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Good Neighbors

Good Neighbors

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    Bottom: Installing “reduced” sidewalks—pavement with cutouts to allow room for tree roots—have significantly reduced broken pavement and made Hyde Park a more walkable neighborhood.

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    Top: In Los Angeles's Hyde Park neighborhood, buckled, cracked sidewalks such as this were a common eyesore. Photos: George Gonzalez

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    Tree roots can turn a city sidewalk into an impassable mess of broken-up concrete.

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Here are a few sidewalk design features to consider for preventing future problems:

  • Spacing it out: Placing a sidewalk and tree right on top of each other is a recipe for disaster. They should be a significant distance apart so that expanding roots don't eventually disrupt the pavement when the tree grows to adulthood.
  • “Meandering” sidewalks: Acurving pathway can provide ample room for trees, and the contours provide a unique aesthetic feature.
  • “Reduced” sidewalks: These straight lines have notched areas to allow room for tree growth.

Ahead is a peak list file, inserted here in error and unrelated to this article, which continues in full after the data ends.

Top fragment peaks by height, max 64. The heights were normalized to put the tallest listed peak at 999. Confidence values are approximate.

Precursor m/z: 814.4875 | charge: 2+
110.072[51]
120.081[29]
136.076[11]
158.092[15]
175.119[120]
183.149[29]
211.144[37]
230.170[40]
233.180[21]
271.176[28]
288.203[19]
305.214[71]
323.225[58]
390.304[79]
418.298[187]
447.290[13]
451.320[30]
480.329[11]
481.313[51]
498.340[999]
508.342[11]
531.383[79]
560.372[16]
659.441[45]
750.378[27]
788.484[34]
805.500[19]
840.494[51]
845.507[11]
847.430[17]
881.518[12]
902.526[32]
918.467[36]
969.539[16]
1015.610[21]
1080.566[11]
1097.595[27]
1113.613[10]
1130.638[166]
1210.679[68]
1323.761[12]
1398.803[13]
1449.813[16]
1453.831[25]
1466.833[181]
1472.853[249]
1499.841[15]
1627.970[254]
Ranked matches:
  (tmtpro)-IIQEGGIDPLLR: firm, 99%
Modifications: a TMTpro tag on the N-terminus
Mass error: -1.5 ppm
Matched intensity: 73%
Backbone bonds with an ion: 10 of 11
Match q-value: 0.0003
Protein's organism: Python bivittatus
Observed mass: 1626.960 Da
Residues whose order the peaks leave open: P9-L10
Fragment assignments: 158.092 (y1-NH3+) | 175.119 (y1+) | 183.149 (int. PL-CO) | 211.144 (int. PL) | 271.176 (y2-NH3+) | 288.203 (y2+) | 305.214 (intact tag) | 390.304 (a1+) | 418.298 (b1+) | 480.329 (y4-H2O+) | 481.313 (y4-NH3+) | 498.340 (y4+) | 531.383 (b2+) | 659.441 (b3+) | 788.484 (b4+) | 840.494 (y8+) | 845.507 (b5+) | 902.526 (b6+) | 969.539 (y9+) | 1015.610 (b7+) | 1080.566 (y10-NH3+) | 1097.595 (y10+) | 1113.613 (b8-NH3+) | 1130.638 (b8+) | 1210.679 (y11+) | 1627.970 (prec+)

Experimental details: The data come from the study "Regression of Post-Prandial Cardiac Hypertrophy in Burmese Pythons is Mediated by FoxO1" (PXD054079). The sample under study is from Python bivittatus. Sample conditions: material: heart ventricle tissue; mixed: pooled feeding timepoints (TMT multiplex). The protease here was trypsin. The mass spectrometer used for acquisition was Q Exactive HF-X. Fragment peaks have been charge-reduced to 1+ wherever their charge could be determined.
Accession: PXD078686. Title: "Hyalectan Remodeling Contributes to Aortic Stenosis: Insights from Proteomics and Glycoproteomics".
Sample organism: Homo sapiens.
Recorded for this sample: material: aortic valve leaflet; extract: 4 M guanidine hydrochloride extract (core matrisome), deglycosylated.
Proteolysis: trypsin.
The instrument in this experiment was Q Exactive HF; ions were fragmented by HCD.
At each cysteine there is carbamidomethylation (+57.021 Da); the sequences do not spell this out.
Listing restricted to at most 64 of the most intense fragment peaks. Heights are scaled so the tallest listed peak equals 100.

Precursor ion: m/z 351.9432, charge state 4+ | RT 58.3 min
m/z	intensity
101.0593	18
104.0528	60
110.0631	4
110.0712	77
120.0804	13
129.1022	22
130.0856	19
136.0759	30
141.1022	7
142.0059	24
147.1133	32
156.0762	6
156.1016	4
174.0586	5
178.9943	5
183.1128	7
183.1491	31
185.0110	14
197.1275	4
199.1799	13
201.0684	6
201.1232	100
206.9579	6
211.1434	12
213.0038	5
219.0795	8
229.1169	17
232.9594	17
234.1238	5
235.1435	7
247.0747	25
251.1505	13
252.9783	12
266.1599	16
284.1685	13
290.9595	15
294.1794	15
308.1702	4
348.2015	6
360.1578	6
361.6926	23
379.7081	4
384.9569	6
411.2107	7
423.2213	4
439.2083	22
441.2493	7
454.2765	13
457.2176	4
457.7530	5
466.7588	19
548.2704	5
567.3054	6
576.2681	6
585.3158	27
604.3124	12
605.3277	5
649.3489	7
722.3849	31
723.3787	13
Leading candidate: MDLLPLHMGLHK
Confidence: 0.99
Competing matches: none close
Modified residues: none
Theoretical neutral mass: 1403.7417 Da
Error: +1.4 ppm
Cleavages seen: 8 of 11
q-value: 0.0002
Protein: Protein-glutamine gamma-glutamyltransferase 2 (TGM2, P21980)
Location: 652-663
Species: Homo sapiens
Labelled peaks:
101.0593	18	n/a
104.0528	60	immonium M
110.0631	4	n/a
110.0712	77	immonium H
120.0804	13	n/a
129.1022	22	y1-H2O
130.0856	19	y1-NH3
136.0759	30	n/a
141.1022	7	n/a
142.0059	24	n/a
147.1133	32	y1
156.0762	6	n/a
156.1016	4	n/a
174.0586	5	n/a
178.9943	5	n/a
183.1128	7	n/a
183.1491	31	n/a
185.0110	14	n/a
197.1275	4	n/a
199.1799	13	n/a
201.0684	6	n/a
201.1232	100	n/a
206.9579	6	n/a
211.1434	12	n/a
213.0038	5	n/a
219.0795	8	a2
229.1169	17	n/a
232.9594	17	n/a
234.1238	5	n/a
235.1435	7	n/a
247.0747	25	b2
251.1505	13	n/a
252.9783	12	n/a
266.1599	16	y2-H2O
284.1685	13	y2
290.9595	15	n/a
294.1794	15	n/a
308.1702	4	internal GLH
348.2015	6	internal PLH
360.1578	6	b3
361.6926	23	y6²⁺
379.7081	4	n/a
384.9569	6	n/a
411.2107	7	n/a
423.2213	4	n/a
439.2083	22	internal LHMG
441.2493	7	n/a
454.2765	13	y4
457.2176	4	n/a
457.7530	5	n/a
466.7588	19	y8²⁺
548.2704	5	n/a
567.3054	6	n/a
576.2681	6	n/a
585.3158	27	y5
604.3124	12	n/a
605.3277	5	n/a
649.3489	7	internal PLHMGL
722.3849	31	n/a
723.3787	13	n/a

• Ramped sidewalks: An inclined path can give tree roots sufficient room to grow underneath; these are often used as a way to install a sidewalk in proximity to an established tree without disturbing roots.
  • Rubber sidewalks: A relatively recent development, these flexible pathways give to allow for root growth. An added benefit: precast panels can be lifted to maintain roots or infrastructure underneath, then simply dropped back into place—a feature that traditional concrete doesn't offer.
Making The Grade

A good forester monitors and evaluates the health of his city's trees. Gonzalez uses a five-point grading scale to gauge whether a tree is the picture of health, needs “medical” attention, or should be taken down:

A: exceptionally healthy, structurally stable, and attractive.

B: healthy, stable, and has a useful lifespan of five years or more.

C: in decline, creating extensive structural damage, and/or is the wrong species or size for its site.

D: declining, structurally unsound, and there's a good chance it'll die.

F: the tree is dead.

To preserve a tree, Gonzalez's team seeks to avoid cutting roots, compacting the surrounding soil, or changing drainage or grade within the root zone. Pruning, the most common maintenance, can be called for if the tree's crown is too high, low, or thick. The practice also can be used, after pavement is removed, to prevent future sidewalk damage. The risk: If not done properly, the branches could die, the tree could become unstable, root regrowth may increase, and the susceptibility to various conditions (drought or insect attack, for example) increases. Gonzalez recommends evaluating root-pruned trees periodically in the months after treatment to gauge their continuing health.